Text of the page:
The decision by the Federal Energy Regulatory Commission not to schedule a public meeting in Jackson County and to require commenters to appear one by one with a court reporter is a transparent attempt to avoid confronting opponents of a proposed natural gas pipeline and coastal export facility.

What's more, the request by Jordan Cove LNG, the company behind the project, to meet privately with Jackson County commissioners at a remote location is not only an insult to local residents but would be illegal under Oregon's public meeting law. The Board of Commissioners deserves credit for refusing the request and insisting that any meeting take place in Jackson County and be open to the public.

Jordan Cove is proposing a 232-mile, 3-foot-diameter Pacific Connector pipeline from Malin to Coos Bay, crossing Southern Oregon along the way. Natural gas from drilling operations in Wyoming and elsewhere would be compressed into liquid form at a plant north of Coos Bay, loaded onto ships and exported to markets in Asia.

FERC, the federal agency charged with approving pipeline projects, rejected the Jordan Cove application last year, ruling that there was insufficient evidence that the project was needed and any public benefit was outweighed by negative effects on landowners along the pipeline route. The company has reapplied and is trying again to win approval.

Opposition has been vigorous in Southern Oregon, with property owners along the pipeline route declaring they will refuse to sell easements to the company. Jordan Cove officials say they want to win over landowners so they won't have to resort to eminent domain to force the property owners to allow the pipeline to proceed.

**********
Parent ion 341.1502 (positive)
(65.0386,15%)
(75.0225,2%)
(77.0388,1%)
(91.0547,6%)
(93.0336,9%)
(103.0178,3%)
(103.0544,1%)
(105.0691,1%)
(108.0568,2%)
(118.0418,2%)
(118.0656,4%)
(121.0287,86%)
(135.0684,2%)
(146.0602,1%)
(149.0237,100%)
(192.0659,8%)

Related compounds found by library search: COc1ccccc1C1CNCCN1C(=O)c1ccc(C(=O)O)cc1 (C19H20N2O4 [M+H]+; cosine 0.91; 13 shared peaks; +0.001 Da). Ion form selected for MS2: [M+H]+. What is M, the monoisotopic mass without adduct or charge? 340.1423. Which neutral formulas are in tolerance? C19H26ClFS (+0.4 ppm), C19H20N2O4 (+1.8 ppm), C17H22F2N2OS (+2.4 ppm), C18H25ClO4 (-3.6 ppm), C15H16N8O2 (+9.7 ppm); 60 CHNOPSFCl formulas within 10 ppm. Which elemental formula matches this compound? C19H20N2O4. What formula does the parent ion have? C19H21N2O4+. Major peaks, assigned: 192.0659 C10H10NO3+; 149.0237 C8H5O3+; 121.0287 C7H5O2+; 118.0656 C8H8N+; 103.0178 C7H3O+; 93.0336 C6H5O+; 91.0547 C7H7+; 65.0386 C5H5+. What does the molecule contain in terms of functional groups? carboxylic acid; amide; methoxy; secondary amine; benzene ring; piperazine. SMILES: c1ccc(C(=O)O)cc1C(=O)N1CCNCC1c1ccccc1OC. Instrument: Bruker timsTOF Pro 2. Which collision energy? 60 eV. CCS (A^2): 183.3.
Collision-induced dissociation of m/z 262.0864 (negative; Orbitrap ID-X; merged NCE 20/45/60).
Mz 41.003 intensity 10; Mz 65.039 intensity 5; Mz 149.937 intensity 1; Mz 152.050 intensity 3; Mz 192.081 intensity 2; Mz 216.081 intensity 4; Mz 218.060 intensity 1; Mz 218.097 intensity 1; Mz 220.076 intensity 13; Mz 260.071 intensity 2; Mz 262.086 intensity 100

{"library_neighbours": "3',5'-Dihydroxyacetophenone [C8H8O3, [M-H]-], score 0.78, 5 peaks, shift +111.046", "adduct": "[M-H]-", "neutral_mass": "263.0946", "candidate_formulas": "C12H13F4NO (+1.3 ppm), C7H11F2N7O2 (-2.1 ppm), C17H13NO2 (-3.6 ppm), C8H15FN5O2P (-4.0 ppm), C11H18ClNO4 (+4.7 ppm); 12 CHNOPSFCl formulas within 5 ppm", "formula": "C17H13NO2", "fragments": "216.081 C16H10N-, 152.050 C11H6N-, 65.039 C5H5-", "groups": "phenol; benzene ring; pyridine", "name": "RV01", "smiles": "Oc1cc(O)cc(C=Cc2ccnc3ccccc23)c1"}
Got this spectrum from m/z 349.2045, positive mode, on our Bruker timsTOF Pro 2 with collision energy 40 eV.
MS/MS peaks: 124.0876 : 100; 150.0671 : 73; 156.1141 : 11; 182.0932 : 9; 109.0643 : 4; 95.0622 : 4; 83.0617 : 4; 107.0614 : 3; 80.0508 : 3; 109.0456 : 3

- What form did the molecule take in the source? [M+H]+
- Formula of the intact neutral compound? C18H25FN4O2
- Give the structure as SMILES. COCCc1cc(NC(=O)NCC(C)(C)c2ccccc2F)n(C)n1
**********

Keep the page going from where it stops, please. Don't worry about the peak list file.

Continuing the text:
Asking for a private meeting with county commissioners that would exclude the public doesn't seem very persuasive. It's also illegal: Under Oregon law, a meeting with two of the three commissioners constitutes a quorum and must be open to the public.

FERC's announcement that commenters will be required to appear before the commission one at a time, in the presence of a court reporter, seems designed to intimidate opponents. Certainly, loud and disruptive protests are inappropriate in a public meeting designed to gather public comments, and time restrictions and other limitations are reasonable under the circumstances. But the one-at-a-time format deprives the public of the opportunity to hear what others have to say.

As for FERC's decision not to hold a meeting in Jackson County, the commission's Division of Media Relations says FERC is already familiar with the region affected by the project and with landowners' concerns because of comments collected during previous efforts to win approval. But FERC has scheduled public meetings in Klamath, Douglas and Coos counties, where it also held previous meetings. Perhaps the commissioners don't remember what people in those counties thought of the project.

Or, more likely, they want to avoid confronting the strong opposition they know they will encounter in Jackson County. They won't succeed. Opponents are already organizing carpools to the meetings in other counties.

Meanwhile, FERC cannot vote on the Jordan Cove application until it has a quorum of three members. The five-member commission is down to just two members, both Democrats. The term of one of those expires this month. President Donald Trump has nominated two Republicans to vacant seats. They await approval by the full Senate, which is anticipated before the July 4 recess. By tradition, two of the seats should be filled by Democrats and three by members of the president's party. But Trump has yet to nominate anyone for the two remaining seats.

But the two he has appointed, if confirmed, would give the commission a quorum and a 2-1 Republican edge. If he abides by tradition and appoints a Democrat and one more Republican, the commission would still be under GOP control at 3-2. Either way, approval of the pipeline project would seem more likely.

Jackson County commissioners and U.S. Sen. Ron Wyden, who sits on the Energy and Natural Resources Committee, have expressed concern about the lack of a Jackson County meeting and the fact that the comment period is just 30 days, rather than the usual 90 days. FERC should extend the comment period and schedule a meeting in Jackson County, and Jordan Cove LNG should meet with the county commissioners in a public session.